By Monica Bretherton, guest blogger
When I was a kid, my criteria for any artist was how well they represented horses, from the sculptors of the Parthenon to Degas at the racetrack. My standard was not anatomical accuracy, but whether the horse was treated like a static object or allowed the same presence as the human figures.
During my trip to the Clark, I was reunited with someone who rated pretty highly on that list of artists: Albrecht Dürer. The Strange World of Albrecht Dürer exhibition ties the language of contemporary angst to the pictorial traditions of five centuries previous.
Because the Clark has a new policy that allows non-flash photography, I was able to use my iPhone to pick out the details of my own narrative thread.
After extended travel in Venice and Florence as a young man, Dürer applied his prodigious talents to the study of anatomy and proportion (as well as architectural perspective and military machines and maneuvers) and made these Renaissance obsessions accessible to the rising middle class of Germany through affordable prints. They apparently took the same pleasure in a nice apple butt as a quarter-horse-lover might today.
Dürer elevated the woodcut to virtuosic levels, refining techniques and then training his own master craftsmen so that he could draw the image and have the block prepared in the workshop tradition of the era. Woodcuts require you to remove the material that will be the white area, and are therefore time-consuming to execute. The engravings were done by the master himself directly on the plate.
Some of Dürer’s most popular subjects were religious, like Saint Eustace seeing a vision of Jesus between the horns of a stag while out on the hunt. The horse and dogs that represent his passion for his lifestyle are front and center, occupying most of the picture’s real estate.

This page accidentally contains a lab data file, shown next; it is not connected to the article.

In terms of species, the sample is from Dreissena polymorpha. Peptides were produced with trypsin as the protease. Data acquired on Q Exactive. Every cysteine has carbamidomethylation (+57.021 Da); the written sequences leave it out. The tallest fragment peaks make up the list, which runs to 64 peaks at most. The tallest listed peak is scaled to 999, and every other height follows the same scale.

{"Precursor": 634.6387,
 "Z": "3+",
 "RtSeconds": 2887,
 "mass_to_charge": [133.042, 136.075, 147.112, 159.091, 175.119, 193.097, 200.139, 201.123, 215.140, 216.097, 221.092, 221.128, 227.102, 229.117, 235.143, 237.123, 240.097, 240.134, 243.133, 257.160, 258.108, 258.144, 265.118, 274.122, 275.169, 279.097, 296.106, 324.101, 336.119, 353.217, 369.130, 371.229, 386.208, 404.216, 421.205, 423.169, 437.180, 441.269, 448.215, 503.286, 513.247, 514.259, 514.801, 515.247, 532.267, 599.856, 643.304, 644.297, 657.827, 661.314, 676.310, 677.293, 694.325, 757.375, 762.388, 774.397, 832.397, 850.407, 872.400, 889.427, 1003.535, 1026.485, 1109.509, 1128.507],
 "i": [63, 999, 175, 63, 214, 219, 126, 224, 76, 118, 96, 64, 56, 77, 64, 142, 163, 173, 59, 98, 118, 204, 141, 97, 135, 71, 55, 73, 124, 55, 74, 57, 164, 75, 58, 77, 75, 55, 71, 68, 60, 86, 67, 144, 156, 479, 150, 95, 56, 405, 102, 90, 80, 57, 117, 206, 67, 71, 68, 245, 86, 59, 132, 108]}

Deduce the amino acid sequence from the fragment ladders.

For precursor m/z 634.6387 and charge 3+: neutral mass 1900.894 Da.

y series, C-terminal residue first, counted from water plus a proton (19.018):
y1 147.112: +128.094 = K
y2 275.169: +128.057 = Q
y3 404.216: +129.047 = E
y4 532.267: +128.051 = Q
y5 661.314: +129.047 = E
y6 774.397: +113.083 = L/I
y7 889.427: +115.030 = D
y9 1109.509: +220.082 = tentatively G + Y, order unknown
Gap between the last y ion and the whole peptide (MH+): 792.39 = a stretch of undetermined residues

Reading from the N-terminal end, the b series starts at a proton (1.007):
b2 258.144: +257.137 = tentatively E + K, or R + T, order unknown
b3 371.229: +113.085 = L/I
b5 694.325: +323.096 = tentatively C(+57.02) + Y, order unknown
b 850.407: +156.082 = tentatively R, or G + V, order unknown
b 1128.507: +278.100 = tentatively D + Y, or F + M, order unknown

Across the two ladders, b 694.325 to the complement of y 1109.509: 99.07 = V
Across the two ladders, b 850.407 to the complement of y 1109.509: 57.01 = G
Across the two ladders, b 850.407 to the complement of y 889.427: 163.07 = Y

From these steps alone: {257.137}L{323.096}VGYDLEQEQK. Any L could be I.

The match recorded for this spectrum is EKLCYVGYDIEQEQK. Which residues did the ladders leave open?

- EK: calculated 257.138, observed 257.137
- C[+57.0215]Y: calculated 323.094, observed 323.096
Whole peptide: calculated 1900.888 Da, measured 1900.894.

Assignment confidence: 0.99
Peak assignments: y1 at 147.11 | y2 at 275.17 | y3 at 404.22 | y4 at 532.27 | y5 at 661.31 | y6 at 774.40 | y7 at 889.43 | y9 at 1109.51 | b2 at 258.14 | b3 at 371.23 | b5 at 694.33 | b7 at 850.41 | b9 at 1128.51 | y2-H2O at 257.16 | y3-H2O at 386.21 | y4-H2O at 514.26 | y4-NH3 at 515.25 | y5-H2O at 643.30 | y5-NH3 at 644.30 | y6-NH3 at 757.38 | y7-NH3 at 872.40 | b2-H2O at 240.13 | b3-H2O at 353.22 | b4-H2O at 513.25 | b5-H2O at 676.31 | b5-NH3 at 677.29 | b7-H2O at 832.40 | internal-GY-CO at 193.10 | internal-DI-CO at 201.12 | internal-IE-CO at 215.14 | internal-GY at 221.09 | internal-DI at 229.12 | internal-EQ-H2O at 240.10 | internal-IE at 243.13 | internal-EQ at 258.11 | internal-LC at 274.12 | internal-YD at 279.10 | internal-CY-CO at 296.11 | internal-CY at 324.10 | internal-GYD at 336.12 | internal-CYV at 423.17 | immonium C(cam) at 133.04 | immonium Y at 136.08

In all the prints, religious or not, Dürer seems fascinated with the worldly trappings he portrays in an almost grotesque level of detail. I couldn’t help obsessing over the horse furnishings depicted with the care of a costumer. Nemesis carries a bridle in her hand with what appears to be a snaffle bit with shanks.
Donkeys, parrots and pigs are also rendered with great care and without sentimentality. The landscapes in the background are often drawn from real locations, and include farms and wood mills as well as towns and castles. Dürer was no minimalist; every space required an occupant to bring it to life.
Dürer was a humanist, a friend of Martin Luther and other thinkers of the German Renaissance, but there were traces of the Gothic love of the grotesque in his world, and of the fashion for moralizing on human failings.
The production of the prints kept his household going, even while Dürer himself fought health issues in middle age. In a letter to a friend, he expressed a wish to do more painting, but his colleagues pressured him to put his theories into a series of scholarly works on geometry, perspective, typography, and human proportion. So maybe he was no stranger to modern angst after all.
Albrecht Dürer, The Four Horsemen of the Apocalypse from The Apocalypse, c. 1497. © Sterling and Francine Clark Art Institute, Williamstown, Massachusetts, USA
Albrecht Dürer, The Large Horse, 1505. © Sterling and Francine Clark Art Institute, Williamstown, Massachusetts, USA
Albrecht Dürer, Saint Eustace, c. 1501. © Sterling and Francine Clark Art Institute, Williamstown, Massachusetts, USA
Albrecht Dürer (German, 1471–1528), Nemesis (The Great Fortune), c. 1502. © Sterling and Francine Clark Art Institute, Williamstown, Massachusetts, USA
Albrecht Dürer, The Prodigal Son Amid the Swine, c. 1496. © Sterling and Francine Clark Art Institute, Williamstown, Massachusetts, USA
Albrecht Dürer, The Ill-Assorted Couple, c. 1495. © Sterling and Francine Clark Art Institute, Williamstown, Massachusetts, USA